Journal of Nursing

Earlier Alzheimer's On The Rise


By Adam Pressler

Newly released data shows the diagnosis of the brain altering disease is expected to rise 29 percent by the year 2025 in the United States.

"We have approximately 23,000 clients living in this corner, in this 29 county corner of the state," said Rob Hulstra, who works with the Alzheimer's Association Greater Missouri Chapter in Springfield.

The Alzheimer’s Association 2018 Alzheimer’s Disease Facts and Figures report found shows a continued increase in individuals being diagnosed with brain altering disease. Hulstra says it can be scary, but the new numbers can be explained by science.

"I think the diagnosis of the illness is becoming more precise," he said. Hulstra added, "I think there is an upswing of people developing the illness and we aren't just talking about people in their 60's, we are talking about people in their late 30's to their late 50's as well."

Early detection and improved methods for diagnosing are two of the reasons why many believe Alzheimer's is being discovered earlier and more often in individuals. The 2018 data also mean more money is being spent on treatment and special care for family members.

"Its projected that over the period of a life time, when a person is diagnosed with their illness it can be cost more than $450 thousand. We are talking about a life expectancy that could range anywhere from 2 years to 20 years," Hulstra said.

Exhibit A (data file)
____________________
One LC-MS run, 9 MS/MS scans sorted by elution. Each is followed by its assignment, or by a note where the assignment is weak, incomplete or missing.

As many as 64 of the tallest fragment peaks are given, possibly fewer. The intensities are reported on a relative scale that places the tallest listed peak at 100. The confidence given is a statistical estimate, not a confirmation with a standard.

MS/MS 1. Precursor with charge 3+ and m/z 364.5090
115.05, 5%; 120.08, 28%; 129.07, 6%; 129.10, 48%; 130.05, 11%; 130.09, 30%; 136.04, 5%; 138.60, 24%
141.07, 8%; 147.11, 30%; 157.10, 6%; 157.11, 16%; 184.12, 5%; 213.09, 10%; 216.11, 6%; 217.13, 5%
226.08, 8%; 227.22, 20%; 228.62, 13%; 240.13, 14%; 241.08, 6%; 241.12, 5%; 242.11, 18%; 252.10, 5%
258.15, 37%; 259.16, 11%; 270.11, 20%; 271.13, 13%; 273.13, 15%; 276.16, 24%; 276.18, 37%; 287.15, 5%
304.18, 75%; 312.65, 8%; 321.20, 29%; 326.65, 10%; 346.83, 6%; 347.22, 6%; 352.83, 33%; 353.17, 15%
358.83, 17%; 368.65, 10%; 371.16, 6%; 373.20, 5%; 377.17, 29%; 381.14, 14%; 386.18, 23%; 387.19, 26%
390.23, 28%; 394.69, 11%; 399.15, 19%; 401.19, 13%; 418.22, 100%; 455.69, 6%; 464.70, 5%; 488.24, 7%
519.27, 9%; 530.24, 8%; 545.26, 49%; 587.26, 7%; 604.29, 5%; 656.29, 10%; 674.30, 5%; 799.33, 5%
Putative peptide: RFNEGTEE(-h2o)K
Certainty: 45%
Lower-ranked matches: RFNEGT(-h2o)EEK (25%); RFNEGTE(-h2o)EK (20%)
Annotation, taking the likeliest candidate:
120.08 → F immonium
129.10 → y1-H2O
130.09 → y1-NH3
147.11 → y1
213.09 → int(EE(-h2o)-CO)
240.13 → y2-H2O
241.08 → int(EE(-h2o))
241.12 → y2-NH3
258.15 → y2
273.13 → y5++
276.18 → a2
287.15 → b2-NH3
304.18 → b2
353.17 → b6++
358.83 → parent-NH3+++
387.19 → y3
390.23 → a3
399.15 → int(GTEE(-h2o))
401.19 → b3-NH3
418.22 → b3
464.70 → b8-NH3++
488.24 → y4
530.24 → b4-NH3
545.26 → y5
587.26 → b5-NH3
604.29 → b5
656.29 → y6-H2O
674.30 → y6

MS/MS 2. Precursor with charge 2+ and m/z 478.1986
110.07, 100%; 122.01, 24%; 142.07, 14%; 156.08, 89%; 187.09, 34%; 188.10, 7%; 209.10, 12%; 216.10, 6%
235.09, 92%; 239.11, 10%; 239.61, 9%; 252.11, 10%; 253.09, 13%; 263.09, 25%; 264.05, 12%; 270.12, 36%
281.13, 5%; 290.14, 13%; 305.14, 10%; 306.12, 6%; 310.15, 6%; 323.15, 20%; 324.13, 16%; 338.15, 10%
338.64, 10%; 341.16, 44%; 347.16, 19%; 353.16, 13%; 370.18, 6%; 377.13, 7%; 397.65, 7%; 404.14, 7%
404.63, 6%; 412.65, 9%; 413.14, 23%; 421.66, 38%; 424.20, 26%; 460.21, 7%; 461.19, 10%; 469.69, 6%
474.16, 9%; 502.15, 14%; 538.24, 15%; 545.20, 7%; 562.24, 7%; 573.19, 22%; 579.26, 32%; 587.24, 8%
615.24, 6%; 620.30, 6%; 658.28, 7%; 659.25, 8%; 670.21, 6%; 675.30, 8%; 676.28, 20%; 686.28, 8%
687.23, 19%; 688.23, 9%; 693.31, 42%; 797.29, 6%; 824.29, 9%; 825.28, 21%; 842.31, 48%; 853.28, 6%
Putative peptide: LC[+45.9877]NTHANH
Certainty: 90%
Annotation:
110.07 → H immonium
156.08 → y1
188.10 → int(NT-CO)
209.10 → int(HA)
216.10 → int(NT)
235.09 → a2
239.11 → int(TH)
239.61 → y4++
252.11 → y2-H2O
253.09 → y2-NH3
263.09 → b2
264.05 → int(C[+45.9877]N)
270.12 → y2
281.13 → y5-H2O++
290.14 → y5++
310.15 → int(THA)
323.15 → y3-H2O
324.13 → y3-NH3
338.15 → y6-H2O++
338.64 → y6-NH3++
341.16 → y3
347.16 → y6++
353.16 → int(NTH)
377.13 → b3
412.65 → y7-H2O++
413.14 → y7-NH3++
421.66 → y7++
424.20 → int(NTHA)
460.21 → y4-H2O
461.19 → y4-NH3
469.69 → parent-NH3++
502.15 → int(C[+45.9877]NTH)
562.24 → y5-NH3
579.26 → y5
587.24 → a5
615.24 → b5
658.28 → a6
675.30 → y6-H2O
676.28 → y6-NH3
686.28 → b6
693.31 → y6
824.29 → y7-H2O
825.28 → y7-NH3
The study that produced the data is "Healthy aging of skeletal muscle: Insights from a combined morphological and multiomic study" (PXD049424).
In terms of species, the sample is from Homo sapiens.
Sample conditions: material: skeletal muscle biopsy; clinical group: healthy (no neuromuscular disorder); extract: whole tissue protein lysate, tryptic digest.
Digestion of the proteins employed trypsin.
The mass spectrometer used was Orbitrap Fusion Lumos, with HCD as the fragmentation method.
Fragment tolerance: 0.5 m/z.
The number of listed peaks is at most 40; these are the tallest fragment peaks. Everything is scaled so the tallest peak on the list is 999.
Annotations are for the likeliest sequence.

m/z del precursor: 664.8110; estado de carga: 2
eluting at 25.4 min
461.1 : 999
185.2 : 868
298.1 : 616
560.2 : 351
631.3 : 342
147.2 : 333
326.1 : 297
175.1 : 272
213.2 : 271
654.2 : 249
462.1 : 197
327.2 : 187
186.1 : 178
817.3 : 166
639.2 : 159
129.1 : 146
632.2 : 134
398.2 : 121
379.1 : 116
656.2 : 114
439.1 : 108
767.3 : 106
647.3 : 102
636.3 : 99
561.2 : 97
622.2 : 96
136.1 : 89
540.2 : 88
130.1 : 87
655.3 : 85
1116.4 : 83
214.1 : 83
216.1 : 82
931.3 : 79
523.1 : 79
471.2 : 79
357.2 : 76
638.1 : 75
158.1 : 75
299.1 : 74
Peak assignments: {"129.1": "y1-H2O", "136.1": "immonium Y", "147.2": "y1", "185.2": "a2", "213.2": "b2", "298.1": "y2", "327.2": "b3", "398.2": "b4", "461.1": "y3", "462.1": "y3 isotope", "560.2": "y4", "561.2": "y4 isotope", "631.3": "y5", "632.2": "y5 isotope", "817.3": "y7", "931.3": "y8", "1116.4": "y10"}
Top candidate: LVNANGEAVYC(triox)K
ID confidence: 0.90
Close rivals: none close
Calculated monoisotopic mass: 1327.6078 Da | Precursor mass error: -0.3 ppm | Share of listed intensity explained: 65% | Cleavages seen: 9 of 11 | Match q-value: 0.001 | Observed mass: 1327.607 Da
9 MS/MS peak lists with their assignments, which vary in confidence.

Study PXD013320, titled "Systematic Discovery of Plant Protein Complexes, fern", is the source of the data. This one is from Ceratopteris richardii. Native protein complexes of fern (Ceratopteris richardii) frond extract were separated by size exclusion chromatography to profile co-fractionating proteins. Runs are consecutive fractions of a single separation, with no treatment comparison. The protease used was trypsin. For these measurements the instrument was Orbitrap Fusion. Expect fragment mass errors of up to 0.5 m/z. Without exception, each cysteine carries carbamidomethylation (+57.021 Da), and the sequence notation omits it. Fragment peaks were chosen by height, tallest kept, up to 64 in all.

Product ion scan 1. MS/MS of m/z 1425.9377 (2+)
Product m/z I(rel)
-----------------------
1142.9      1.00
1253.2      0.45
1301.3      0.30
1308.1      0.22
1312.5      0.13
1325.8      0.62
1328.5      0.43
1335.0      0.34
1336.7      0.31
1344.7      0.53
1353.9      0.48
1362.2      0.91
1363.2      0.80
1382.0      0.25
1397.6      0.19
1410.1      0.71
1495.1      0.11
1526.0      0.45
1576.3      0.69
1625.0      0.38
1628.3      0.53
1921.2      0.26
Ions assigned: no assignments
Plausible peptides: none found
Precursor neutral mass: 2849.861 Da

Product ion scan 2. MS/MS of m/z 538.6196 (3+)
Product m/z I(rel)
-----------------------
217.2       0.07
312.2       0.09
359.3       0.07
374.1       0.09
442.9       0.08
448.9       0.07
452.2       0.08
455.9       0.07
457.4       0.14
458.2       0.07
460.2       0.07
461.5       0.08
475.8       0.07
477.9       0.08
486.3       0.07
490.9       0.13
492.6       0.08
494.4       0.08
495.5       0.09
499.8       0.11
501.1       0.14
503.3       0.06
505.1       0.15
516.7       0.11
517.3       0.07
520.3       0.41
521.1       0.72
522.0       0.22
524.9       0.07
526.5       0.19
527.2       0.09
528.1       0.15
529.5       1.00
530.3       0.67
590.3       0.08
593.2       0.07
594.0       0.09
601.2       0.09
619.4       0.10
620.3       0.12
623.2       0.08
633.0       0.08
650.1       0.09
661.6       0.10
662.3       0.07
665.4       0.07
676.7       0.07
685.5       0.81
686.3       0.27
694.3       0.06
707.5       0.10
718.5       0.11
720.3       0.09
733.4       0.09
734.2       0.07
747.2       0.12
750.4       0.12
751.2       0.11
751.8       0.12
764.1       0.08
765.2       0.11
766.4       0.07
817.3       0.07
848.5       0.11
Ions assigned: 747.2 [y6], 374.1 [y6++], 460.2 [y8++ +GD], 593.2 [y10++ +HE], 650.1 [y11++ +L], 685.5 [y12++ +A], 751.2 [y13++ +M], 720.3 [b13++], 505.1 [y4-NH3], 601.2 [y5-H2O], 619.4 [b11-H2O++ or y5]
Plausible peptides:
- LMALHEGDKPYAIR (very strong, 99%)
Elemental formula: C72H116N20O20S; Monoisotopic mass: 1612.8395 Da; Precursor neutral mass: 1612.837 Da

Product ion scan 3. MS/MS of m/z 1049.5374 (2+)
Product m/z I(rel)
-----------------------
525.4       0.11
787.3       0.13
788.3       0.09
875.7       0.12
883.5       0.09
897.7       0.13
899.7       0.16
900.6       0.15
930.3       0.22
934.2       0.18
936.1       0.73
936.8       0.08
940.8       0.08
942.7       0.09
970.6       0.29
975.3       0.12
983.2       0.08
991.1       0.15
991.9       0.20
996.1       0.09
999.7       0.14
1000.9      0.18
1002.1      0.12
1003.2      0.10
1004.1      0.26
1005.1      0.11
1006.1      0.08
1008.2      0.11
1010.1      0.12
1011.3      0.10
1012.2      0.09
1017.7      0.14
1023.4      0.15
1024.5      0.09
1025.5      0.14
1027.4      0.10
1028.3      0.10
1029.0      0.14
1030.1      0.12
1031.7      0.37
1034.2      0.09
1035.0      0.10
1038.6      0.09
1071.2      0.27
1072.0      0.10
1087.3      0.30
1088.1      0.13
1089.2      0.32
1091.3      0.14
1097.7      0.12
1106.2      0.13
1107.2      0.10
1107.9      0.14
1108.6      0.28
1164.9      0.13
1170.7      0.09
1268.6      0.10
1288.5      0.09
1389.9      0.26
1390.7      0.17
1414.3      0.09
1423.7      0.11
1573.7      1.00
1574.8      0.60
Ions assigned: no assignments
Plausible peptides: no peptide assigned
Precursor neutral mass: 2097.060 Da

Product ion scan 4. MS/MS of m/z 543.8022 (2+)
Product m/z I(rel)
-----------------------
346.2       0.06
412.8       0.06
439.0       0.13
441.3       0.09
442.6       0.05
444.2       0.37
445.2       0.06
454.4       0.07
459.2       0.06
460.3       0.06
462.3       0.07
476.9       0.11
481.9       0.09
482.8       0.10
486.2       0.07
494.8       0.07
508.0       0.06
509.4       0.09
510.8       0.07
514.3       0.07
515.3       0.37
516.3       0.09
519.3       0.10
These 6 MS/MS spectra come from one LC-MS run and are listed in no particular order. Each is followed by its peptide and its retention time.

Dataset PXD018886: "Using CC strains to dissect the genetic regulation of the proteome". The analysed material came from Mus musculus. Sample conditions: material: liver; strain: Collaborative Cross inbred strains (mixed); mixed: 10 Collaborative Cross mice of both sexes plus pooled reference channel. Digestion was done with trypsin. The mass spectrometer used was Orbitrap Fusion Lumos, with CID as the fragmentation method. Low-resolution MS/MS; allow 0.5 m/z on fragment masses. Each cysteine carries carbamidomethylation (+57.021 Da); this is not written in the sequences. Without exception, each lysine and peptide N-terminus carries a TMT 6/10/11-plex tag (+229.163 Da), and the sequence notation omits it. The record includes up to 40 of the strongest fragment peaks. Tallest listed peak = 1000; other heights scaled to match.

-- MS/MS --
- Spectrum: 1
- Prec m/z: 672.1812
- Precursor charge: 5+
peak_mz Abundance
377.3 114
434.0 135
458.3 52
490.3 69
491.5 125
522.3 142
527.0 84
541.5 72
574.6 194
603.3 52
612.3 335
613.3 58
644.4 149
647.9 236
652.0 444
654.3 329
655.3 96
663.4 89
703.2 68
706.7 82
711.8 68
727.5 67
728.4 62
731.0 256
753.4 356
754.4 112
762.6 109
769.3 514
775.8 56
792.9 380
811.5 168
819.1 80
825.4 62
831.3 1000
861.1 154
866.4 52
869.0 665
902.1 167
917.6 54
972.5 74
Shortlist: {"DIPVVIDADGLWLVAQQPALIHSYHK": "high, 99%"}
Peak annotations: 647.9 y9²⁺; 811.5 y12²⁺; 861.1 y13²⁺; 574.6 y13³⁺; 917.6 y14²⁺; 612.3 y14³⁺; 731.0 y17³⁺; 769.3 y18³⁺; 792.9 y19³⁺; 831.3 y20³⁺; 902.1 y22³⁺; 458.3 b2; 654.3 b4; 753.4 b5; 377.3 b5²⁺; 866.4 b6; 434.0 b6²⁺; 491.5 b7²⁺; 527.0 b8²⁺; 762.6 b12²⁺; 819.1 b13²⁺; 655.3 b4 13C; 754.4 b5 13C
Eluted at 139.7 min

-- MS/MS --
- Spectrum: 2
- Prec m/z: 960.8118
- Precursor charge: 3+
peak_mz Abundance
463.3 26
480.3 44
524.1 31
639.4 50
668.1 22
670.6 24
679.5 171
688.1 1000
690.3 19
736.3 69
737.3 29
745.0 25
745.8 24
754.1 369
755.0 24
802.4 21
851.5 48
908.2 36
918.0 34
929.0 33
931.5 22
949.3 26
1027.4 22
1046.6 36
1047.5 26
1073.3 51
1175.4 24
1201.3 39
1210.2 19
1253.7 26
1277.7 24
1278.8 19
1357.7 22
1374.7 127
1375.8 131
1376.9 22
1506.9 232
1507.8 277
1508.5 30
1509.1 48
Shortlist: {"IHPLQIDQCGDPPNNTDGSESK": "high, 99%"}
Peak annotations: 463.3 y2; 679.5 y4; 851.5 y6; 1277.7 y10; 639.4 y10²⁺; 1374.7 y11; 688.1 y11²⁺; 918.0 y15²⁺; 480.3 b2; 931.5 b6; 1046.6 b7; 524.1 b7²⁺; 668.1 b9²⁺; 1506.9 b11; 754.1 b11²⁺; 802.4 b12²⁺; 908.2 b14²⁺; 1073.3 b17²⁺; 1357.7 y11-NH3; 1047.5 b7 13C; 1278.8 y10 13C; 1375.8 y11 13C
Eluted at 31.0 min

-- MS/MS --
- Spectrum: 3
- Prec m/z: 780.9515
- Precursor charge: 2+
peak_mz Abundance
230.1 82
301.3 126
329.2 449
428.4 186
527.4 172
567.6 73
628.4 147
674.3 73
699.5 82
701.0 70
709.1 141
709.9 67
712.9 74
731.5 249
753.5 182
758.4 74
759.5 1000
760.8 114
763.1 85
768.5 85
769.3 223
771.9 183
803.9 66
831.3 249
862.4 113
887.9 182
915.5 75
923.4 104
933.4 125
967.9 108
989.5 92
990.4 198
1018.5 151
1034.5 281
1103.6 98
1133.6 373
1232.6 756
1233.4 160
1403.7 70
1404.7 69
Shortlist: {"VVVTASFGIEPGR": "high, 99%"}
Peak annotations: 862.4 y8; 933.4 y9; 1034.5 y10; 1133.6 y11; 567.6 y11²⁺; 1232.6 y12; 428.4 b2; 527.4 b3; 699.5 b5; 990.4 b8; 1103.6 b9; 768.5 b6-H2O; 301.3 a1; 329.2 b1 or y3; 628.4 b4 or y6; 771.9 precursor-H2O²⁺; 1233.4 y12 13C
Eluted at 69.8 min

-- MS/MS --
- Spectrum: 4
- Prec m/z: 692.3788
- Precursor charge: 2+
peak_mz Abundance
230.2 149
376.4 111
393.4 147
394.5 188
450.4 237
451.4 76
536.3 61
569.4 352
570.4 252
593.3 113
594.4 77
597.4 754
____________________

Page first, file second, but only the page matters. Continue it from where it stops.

But the new data is not all bad. An increase in diagnoses means more research and a chance at a cure.

"On the research side there is a tremendous amount of work being done and we look forward to that day when we find the first person who has been cured," Hulstra said.

The United States currently spend $277 billion on Alzheimer's. That number is expected to exceed $1.1 trillion by the year 2050.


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Editor-in Chief:
Kirsten Nicole

Editorial Staff:
Kirsten Nicole
Stan Kenyon
Robyn Bowman
Kimberly McNabb
Lisa Gordon
Stephanie Robinson

Kirsten Nicole
Stan Kenyon
Liz Di Bernardo
Cris Lobato
Elisa Howard
Susan Cramer